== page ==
Neither Mike nor Vinnie had ever seen or even really heard of this show until Windy came along with her Fossetastic ways. Even with building up to the show by watching Fosse’s works in chronological order, PIPPIN is still breathtaking in its balls-out bonkersness.

Ben Vereen is the only major name from the original cast in this made-for-television recording, and his slithery performance anchors the show. William Katt (!) takes over for John Rubinstein in the titular role and does a credible job, but it doesn’t really matter because this is a show for the chorus and the Leading Player.

Join us!  Come and waste an hour and take a listen!

Will Rogers Follies
(skip to 3:56 for the bit that is similar to “War is a Science”)

Magic to Do at the 1973 Tony Awards

Pippin: His Life and Times (1981)
Pippin: His Life and Times poster Rating: 7.7/10 (410 votes)
Director: David Sheehan
Writer: N/A
Stars: Ben Vereen, William Katt, Leslie Denniston, Benjamin Rayson
Runtime: 112 min
Rated: Not Rated
Genre: History, Musical, Romance, War
Released: N/A
Plot: At the goading of the ominous and omnipresent Leading Player, Pippin, the eldest son of King Charlemagne, samples life's pleasures to discover his place in the world and the meaning of his life.

New Release Schedule!

Jazz Hands

It’s all jazz squares and jetes until someone gets hurt

Citizens of Jazzhandia!

As we approach finishing our first year (!) of podcasting showtunes and shenanigans, the jazz hams in charge of this piece of the internet need to slow down a bit.

So we are moving to a bi-weekly schedule.

The Fossepocalypse will continue next week with Episode 45 (Fossepocalypse #8) PIPPIN.

Have some thoughts or feelings about this? Express yourself in gif form only in the comments!

Episode 44: Liza with a Z (Fossepocalypse #7)

Liza with a Z

I mean, yeah.

The Fossepocalypse is lingering at the apex of Fosse’s GOT year (Grammy-Oscar-Tony) as Windy shows Mike and Vinnie the television special LIZA WITH A Z.

After SWEET CHARITY flopped, Fosse feared he would never work again and started lining up projects as fast as he could get someone to say “yes” – each one the back-up plan to the other. He got the idea for a one-night-only television special watching Liza rehearse all-out during the filming of CABARET and wanted to capture the transient excitement and energy of performing.

Liza had been performing cabarets and concerts for years, and many of the songs here were staples of her repertoire that Kander & Ebb had written especially for her.  Fosse added back-up dancers and his signature choreography, as well as his directorial vision lending an almost documentary feel.

If you’ve never seen Liza at the height of her powers, or (like Windy) have seen her in movies but never in a live concert setting – you’ve never really understood the power of Ms. Minelli.

Take a listen and Ring Them Bells with us!

The whole show is on Youtube here!

P.S. Keep your eyes peeled to spot Ann Reinking as a back-up dancer!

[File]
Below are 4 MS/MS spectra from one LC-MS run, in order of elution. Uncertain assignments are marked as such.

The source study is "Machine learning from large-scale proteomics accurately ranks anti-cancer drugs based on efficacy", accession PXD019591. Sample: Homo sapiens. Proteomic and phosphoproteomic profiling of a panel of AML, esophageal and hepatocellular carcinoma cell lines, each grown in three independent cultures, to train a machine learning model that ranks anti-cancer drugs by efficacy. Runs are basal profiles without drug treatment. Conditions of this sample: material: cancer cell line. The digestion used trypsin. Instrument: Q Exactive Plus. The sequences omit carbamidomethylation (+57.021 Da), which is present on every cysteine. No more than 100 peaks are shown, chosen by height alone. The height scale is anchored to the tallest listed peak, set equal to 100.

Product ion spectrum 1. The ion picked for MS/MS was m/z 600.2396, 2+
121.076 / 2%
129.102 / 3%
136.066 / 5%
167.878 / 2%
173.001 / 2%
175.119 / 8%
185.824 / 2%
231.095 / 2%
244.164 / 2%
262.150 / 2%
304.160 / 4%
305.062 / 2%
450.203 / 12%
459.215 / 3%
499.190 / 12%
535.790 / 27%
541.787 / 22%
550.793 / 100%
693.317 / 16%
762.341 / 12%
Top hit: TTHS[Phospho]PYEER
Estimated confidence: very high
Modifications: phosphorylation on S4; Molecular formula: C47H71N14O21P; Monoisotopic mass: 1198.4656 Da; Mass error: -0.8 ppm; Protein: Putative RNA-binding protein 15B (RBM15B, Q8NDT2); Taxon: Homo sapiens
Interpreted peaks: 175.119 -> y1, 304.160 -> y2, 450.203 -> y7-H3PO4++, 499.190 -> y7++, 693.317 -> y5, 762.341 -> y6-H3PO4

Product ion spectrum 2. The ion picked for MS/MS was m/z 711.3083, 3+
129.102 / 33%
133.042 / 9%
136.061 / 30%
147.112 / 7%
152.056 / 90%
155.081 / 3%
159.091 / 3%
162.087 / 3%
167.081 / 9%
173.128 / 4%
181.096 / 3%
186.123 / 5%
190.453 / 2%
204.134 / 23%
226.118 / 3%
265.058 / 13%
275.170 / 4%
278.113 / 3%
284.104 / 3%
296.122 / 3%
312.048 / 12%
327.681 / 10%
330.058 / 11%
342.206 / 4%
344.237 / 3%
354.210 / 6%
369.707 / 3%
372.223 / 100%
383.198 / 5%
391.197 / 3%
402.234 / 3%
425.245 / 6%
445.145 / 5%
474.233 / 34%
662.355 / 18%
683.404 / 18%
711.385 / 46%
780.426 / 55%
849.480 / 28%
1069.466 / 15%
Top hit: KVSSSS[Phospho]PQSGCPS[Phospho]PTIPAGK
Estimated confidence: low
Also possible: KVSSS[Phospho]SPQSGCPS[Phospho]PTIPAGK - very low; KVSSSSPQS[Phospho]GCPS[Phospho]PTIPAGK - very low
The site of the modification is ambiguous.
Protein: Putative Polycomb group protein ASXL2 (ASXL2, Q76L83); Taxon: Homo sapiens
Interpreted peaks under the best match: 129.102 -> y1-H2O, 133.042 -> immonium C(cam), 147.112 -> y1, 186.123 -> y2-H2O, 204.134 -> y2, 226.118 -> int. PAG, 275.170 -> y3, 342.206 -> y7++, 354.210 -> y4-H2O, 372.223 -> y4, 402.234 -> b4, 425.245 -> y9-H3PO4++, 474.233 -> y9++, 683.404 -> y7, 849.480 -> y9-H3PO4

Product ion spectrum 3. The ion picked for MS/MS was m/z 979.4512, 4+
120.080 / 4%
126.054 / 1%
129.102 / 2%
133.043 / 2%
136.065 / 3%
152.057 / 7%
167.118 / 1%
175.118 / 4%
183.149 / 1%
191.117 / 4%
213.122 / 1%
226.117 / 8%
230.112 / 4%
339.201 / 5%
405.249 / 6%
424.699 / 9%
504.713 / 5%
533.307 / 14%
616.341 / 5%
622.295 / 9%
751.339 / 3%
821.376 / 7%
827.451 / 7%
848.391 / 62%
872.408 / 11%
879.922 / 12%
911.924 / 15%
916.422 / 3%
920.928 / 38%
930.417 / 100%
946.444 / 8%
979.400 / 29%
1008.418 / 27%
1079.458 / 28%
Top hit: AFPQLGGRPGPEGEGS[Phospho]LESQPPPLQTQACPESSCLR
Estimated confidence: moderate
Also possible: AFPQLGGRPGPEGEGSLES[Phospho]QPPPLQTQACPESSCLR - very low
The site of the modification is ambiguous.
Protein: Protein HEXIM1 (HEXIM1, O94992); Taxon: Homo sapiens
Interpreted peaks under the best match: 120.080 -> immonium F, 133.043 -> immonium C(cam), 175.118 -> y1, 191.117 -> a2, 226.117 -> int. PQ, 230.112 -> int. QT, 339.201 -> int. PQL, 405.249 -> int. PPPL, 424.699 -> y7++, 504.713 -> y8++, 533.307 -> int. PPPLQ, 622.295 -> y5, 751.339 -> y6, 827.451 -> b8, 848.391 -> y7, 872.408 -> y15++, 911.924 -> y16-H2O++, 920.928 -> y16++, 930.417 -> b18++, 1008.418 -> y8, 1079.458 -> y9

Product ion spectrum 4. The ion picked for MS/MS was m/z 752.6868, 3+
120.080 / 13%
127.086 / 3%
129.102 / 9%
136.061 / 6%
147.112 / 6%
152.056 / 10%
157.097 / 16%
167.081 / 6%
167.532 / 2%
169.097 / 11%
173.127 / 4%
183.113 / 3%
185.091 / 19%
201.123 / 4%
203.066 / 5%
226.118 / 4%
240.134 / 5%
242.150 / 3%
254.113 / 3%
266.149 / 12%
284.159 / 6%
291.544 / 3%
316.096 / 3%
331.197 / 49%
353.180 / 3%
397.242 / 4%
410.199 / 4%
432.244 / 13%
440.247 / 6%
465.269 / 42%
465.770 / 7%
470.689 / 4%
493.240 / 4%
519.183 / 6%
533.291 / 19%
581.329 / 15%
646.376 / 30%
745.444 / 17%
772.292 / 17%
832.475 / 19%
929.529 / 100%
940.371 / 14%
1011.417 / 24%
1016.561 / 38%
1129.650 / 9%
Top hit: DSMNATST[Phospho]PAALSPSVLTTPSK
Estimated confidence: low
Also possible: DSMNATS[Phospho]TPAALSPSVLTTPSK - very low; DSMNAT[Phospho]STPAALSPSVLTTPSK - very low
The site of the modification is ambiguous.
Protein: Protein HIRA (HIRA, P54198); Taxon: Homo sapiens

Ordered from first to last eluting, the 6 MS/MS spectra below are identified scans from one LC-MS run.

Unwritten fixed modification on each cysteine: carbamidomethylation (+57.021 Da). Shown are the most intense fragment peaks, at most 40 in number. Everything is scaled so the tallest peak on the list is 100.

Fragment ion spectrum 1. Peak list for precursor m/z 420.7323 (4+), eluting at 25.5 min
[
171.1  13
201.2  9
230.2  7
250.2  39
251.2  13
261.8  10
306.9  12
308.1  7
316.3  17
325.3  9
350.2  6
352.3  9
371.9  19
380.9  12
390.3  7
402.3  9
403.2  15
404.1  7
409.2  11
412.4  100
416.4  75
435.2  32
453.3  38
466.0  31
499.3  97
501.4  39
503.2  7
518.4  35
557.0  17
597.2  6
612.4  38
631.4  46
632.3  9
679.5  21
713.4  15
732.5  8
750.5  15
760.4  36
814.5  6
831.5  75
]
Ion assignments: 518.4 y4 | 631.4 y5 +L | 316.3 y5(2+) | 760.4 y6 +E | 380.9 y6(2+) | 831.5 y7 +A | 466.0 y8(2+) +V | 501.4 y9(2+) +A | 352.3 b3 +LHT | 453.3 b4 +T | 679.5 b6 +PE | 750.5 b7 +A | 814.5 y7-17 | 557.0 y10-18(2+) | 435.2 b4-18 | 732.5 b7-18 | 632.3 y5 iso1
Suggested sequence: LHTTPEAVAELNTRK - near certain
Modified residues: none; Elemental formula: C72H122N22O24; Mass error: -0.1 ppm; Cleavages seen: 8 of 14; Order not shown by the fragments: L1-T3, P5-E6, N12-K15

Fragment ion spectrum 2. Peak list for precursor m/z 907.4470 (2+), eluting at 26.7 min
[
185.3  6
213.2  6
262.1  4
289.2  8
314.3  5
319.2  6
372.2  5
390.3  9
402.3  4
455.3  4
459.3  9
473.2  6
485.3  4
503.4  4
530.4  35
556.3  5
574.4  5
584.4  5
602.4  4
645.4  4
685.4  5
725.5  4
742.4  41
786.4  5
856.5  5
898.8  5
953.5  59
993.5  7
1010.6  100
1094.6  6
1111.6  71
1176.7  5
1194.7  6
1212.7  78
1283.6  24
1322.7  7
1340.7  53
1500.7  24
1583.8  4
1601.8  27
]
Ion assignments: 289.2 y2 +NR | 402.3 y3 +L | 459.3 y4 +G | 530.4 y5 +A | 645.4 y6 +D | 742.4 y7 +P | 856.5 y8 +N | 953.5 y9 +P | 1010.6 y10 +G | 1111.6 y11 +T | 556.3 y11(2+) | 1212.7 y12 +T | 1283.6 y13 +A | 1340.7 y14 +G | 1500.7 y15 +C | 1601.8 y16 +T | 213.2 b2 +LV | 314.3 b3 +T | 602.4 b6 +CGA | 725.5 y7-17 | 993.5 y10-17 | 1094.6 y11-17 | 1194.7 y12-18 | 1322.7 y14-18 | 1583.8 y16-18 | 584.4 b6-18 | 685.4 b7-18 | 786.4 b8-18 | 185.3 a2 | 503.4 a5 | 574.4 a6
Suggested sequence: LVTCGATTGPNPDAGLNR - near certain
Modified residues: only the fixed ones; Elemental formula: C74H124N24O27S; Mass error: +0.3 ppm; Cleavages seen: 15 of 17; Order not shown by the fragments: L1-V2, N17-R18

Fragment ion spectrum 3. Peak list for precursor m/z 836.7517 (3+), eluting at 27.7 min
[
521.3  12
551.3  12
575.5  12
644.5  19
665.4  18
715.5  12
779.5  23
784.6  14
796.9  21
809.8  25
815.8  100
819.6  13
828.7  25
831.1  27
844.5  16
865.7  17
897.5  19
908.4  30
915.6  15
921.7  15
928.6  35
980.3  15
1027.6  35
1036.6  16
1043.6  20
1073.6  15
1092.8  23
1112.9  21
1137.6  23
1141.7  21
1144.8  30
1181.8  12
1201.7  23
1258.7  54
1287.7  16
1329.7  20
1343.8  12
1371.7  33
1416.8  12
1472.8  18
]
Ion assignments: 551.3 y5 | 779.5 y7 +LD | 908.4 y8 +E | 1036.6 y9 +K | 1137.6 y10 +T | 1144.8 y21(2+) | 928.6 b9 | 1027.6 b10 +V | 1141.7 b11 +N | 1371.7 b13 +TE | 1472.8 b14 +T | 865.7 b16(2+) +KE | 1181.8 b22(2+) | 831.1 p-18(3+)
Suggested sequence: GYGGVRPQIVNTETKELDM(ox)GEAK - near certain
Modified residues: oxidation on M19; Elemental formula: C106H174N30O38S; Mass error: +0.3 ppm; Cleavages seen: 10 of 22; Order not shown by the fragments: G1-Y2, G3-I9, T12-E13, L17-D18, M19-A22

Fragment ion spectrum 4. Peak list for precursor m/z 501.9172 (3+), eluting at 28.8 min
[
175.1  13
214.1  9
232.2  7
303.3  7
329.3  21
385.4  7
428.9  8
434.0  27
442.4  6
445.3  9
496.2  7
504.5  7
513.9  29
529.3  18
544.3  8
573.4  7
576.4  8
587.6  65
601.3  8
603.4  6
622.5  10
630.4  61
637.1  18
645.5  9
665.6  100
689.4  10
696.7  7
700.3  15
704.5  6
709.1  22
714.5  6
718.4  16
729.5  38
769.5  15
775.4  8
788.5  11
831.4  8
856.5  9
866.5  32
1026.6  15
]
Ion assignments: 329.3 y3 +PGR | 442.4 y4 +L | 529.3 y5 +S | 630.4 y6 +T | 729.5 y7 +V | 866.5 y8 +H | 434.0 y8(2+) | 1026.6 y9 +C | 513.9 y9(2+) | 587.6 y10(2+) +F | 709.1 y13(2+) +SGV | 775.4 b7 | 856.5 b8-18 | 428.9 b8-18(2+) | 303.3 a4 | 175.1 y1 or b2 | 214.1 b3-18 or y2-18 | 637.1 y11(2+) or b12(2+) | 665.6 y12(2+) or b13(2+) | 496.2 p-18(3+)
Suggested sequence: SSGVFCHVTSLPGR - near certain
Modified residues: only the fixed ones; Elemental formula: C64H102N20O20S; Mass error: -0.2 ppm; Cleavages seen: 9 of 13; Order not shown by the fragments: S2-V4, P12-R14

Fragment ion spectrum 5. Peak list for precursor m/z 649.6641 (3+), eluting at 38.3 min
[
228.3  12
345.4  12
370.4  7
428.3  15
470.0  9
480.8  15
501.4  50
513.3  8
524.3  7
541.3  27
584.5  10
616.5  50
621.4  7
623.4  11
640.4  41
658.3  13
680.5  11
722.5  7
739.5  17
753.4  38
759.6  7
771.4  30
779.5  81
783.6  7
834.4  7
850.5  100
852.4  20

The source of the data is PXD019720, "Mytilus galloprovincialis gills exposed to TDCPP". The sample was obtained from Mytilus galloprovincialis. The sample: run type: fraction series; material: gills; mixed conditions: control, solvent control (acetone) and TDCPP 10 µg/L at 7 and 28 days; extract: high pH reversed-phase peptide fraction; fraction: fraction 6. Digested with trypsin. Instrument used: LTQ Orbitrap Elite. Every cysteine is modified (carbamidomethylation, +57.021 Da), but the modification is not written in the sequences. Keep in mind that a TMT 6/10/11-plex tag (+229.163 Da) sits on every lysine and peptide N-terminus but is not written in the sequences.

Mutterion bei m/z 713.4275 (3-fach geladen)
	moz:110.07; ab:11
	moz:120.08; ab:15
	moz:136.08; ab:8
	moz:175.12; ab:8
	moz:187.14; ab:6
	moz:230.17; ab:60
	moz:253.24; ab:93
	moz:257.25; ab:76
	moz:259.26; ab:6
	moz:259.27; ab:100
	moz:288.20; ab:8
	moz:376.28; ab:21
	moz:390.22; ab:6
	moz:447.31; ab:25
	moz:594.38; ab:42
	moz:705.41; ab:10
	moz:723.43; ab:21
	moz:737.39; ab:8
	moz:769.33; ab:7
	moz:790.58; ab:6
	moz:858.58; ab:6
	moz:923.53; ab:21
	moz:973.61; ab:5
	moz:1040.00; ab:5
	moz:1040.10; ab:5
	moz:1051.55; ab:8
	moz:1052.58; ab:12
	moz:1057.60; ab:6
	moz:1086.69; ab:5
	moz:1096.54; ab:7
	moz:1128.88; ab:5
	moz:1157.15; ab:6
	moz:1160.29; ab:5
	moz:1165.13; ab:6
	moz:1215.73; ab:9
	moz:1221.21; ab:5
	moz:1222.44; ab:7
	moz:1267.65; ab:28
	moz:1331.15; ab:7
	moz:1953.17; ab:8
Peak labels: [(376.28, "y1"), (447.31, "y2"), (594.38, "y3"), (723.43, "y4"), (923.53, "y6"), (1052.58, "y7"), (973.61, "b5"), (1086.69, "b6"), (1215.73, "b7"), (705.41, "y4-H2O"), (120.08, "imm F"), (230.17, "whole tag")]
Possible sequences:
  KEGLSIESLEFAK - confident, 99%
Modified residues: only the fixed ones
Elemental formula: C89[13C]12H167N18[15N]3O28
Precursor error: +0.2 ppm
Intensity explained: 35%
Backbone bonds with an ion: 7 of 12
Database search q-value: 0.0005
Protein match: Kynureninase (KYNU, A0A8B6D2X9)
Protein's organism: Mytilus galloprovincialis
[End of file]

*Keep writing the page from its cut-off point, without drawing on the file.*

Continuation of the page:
Liza with a Z (1972)
Liza with a Z poster Rating: 8.6/10 (503 votes)
Director: Bob Fosse
Writer: Fred Ebb
Stars: Liza Minnelli
Runtime: 55 min
Rated: N/A
Genre: Music
Released: 10 Sep 1972
Plot: Liza Minnelli stars in a television concert directed and choreographed by Bob Fosse. She performs such songs as the title number, "Liza with a 'Z'" and "Son of a Preacher Man". The concert ...

Episode 43: Cabaret Part 2 (Fossepocalypse #6.5)

, with special guest:
Cabaret

“Professor, your wife is dancing on the table again.”

Welcome back to our discussion of CABARET, with our stunt film virgin Jenny providing her insights, while Mike and Vinnie discover a deeper appreciation for the film.

CABARET marks the end of Fosse and Verdon’s marriage, although they never divorced. (This particular point in their relationship is captured beautifully, and performed masterfully, in the miniseries FOSSE/VERDON.) It’s also where Fosse dreamed up the television special LIZA WITH A Z while watching Liza Minnelli dance and sing at 110% for every take.

CABARET would have been enough for Fosse to make his mark, and establish him as a bona fide artist – but pairing it with the Emmy for LIZA WITH A Z and the Tony for PIPPIN all in the same year crowned Fosse as a phenomenon.

Wilkommen! Come taste the wine, and take a listen to our thoughts on CABARET.

Cabaret (1972)
Cabaret poster Rating: 7.8/10 (43,792 votes)
Director: Bob Fosse
Writer: Joe Masteroff (based on the musical play "Cabaret" book by), John Van Druten (based on the play by), Christopher Isherwood (stories), Jay Presson Allen (screenplay)
Stars: Liza Minnelli, Michael York, Helmut Griem, Joel Grey
Runtime: 124 min
Rated: PG
Genre: Drama, Musical
Released: 13 Feb 1972
Plot: A female girlie club entertainer in Weimar Republic era Berlin romances two men while the Nazi Party rises to power around them.

Episode 42: Cabaret Part 1 (Fossepocalypse #6.5)

, with special guest:
Cabaret

Because “life is a depressing hellhole” didn’t fit the music cue

Listeners, the Fossepocalypse continues with (arguably) the high point of Fosse’s film career – CABARET.